A Guide to: Socialising at work
Jul 03, 2021
A friendly and social workplace is a happy and productive workplace. Friendly relationships and mentorships between co-workers creates a fantastic environment for a strong team to work effectively together and is directly linked to your own work satisfaction/happiness. Whilst you shouldn’t put pressure on yourself to make life-long friends at work, maintaining a respectful and positive dialogue with your co-workers and managers will be sure to benefit you.
Note - Make sure socialising does not inhibit or distract you from your job!
Socialising with managers and seniors (mentorship)
In terms of socialising with someone who is your senior at work, certain things should be kept in mind. You should remember that your managers are the ones in charge at the end of the day and building a solid rapport with them will serve you well for future promotions and even the way you are treated on day to day shifts.
Often, the difference in position at work can create a social obstacle and through appreciating your bosses, treating them with respect and paying close attention to the instructions they give, you can improve your relationship with them. Engaging in small talk and non-work related talk is still encouraged but just make sure you use appropriate language and are still achieving the task at hand.
One of the best types of relationships you can have with a senior is a mentorship, whereby they try and pass on some of the most important learnings and advice from their years of experience in the industry. Having a relationship of this kind with at least one senior/manager is incredibly beneficial as it gives you someone to turn to if you are having difficulties with a task or just want to improve your skills outside your current role for a future promotion. Such a situation could be if you were working at a coffee shop and wanted to learn how to make coffee from one of the barista’s. Mentorships can be informal and just occur naturally or you could ask someone at work that you admire and look after you to help you achieve some of your goals in the workplace.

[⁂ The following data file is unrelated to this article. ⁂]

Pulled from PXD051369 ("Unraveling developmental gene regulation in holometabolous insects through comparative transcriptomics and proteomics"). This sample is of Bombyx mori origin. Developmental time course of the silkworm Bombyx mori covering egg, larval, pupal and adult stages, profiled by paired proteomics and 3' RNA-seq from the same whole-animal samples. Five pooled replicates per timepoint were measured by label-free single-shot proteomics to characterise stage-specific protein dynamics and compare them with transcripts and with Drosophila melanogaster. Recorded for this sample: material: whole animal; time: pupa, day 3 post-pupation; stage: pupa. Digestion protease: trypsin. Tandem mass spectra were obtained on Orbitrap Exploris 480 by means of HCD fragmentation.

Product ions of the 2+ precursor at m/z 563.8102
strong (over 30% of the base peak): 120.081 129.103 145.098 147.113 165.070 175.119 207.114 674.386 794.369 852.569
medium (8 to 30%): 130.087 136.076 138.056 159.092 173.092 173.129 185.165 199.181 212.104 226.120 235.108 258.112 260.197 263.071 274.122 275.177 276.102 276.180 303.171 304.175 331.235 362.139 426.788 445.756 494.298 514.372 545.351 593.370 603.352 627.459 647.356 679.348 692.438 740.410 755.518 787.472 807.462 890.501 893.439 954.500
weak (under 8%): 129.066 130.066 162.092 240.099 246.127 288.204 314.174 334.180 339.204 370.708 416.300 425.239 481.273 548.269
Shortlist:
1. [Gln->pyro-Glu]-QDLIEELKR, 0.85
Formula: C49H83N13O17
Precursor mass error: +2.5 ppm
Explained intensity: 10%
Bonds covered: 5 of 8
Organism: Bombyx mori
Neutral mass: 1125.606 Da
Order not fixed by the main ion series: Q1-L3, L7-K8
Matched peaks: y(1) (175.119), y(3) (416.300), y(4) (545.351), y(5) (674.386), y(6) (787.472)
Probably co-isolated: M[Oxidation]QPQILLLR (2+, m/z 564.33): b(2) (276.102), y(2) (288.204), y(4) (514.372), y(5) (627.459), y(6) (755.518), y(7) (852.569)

Socialising with coworkers (Friendships)
Your work experience can be defined by the friendships and support network you make with fellow co-workers. Having a great relationship with them will keep any competition or rivalries in the workplace to a minimum and make your shifts go by all the more enjoyable. Our main advice is to just throw yourself out there and be genuine;
Don’t copy playground behaviour
Whilst you may still be at highschool, do not bring the hierarchical social complexities to the workplace. Try to be as respectful and inclusive, showing everyone that you’re a team player. Further, whilst banter can be acceptable in certain circumstances, try not to offend anyone or talk behind anyone's back (especially the managers!) as this can be a fast way to getting laid off.
Avoid raising controversial issues
Until you truly get to know your work colleagues and clients, avoid raising controversial issues such as religion, sex or politics. And even when you do get to know them better, don’t assume that everyone is comfortable talking about these issues. Check the temperature of the room before diving headfirst into a sensational conversation about the state of the Catholic Church or the Labor Party.
There is no need to try and fit into a perfect mould at work. Be yourself and be genuine. Don’t feel like you need to love the Sydney Swans if everyone at work does, be honest and people will like you for who you really are and you will contribute more to the diversity of the workplace.